Seattle-based retailer—and environmental leader—PCC Community Markets has partnered with the International Living Futures Institute (ILFI) to become the first grocer to pursue a Living Building Challenge (LBC) Petal Certification for its newest stores.
According to the company, the Living Building Challenge is “the world’s most rigorous green building standard” and is organized into seven performance areas: Place, Water, Energy, Health & Happiness, Materials, Equity and Beauty.
“We set high standards for the food we allow on our shelves and we believe that our stores should be held to equally high standards,” said Brenna Davis, PCC’s VP of social and environmental responsibility. “In partnership with the International Living Future Institute, we are reimagining how grocery stores are built—using less water and energy, designing refrigeration systems that have a reduced climate impact, utilizing building materials that protect human health and creating spaces that nurture a deeper sense of connection to the environment and our community.”
The community-owned food market will pursue three of the seven Petals—Place, Beauty and Materials—as required for Petal Certification across its five new stores in Ballard and West Seattle, opening later this year, and Bellevue, Downtown Seattle and Madison Valley, opening in 2020. PCC Community Markets currently operates 11 stores in and around the Seattle area.
PCC will accomplish its Petal certification through the following initiatives:
- Energy-efficient lighting, heating, ventilation, air conditioning and refrigeration equipment;
- Reclaimed materials, like wood for décor or tables;
- Building materials and finishes that avoid chemicals with the greatest impact to human and ecosystem health;
- Sustainable refrigeration systems that utilize refrigerants with a lower climate impact;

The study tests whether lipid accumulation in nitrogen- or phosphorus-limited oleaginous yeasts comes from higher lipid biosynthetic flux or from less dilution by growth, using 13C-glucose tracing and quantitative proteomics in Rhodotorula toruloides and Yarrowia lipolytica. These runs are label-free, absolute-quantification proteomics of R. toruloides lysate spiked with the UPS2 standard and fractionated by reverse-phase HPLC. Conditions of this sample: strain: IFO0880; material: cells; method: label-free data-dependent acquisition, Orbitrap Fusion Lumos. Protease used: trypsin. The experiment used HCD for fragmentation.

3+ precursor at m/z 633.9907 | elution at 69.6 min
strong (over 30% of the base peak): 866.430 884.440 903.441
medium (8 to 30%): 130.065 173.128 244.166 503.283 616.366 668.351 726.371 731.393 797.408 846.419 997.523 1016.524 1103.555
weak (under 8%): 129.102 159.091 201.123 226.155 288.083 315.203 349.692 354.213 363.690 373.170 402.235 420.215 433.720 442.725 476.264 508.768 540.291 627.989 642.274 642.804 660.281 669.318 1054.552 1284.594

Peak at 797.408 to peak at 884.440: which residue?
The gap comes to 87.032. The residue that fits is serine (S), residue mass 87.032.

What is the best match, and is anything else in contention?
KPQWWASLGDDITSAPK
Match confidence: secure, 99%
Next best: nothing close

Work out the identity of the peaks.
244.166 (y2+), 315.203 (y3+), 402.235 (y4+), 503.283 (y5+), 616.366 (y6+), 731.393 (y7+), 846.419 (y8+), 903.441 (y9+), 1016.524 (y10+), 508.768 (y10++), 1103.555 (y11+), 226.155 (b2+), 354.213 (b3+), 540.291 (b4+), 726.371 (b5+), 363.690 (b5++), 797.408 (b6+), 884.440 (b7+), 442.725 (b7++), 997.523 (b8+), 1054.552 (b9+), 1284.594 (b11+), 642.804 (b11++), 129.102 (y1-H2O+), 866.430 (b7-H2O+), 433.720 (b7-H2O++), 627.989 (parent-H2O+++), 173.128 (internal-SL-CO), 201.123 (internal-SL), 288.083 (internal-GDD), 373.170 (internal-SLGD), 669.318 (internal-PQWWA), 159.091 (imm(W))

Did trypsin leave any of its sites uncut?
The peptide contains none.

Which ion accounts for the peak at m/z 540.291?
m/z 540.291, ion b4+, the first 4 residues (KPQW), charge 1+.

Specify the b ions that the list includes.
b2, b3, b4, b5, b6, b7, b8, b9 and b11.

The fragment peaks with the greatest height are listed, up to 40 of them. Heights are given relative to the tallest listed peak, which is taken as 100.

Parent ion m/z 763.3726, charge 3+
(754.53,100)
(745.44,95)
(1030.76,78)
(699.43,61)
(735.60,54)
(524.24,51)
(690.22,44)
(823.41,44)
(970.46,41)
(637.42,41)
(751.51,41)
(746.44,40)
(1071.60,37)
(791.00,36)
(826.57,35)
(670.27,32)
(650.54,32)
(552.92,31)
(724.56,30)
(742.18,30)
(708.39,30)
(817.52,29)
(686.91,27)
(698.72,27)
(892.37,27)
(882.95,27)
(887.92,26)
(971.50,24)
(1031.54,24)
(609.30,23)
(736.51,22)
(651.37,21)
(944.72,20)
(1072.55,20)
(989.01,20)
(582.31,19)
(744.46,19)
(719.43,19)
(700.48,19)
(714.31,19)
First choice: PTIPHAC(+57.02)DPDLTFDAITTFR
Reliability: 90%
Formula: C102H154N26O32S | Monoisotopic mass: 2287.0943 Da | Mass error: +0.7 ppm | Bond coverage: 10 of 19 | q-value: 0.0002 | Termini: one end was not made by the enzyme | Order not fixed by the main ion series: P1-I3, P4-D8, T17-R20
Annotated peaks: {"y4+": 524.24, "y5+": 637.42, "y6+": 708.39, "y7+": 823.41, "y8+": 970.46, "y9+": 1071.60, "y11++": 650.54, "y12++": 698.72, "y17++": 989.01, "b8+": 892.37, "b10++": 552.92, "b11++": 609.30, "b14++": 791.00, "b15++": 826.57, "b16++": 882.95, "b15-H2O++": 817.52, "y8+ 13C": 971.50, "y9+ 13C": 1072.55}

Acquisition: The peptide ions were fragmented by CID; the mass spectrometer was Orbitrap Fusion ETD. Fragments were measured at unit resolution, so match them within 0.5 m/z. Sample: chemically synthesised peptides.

- Electric vehicle charging stations;
- Bicycle storage and shower facilities for staff;
- Habitat Exchange offset through the ILFI Living Future Habitat Exchange; and
- Public art and design features with the intent to solely bring joy and a celebration of culture into the space.
PCC also announced that its Burien, Washington, store, which opened in May 2018, is the first grocery store in the U.S. to be certified under the new Leadership in Energy and Environmental Design (LEED) v4 program for exceptional design, construction and operation of a “green” building. The company’s Redmond, Washington, store was the first grocery in the U.S. to receive LEED Gold Certification when it opened in 2006.
In addition to its green building standards, PCC Community Markets has a long history of environmental and sustainability leadership. The company eliminated plastic bags in 2007 and converted to compostable cutlery, cups and straws in the last couple of years, and recently expanded its commitment by pledging to eliminate plastics from its delis by 2022.
“We were founded by a group of people who had a clear vision, they wanted more than just a place to shop, they wanted a place that had impact in the world and really beyond just the Pacific Northwest,” said CEO Cate Hardy in a February interview with Supermarket News.“So some of the decisions we’ve made, I think we’ve hit above our weight class in certain ways. We, for example, banned plastic bags in our stores in 2007 while the city of Seattle only did it years later. In most parts of the country, that’s still a relatively progressive idea.”
The company just released its 2018 Co-op Purposes Report, capturing its progress against its social and environmental responsibility commitments as well as the co-op’s 2018 financial results. Accomplishments of note include purchasing 100% renewable energy offsets for its 11 stores, achieving carbon-neutral store operations and donating more than 430,000 meals to neighbors in need.
This piece originally appeared on Supermarket News, a New Hope Network sister website. Visit the site for more grocery trends and insights.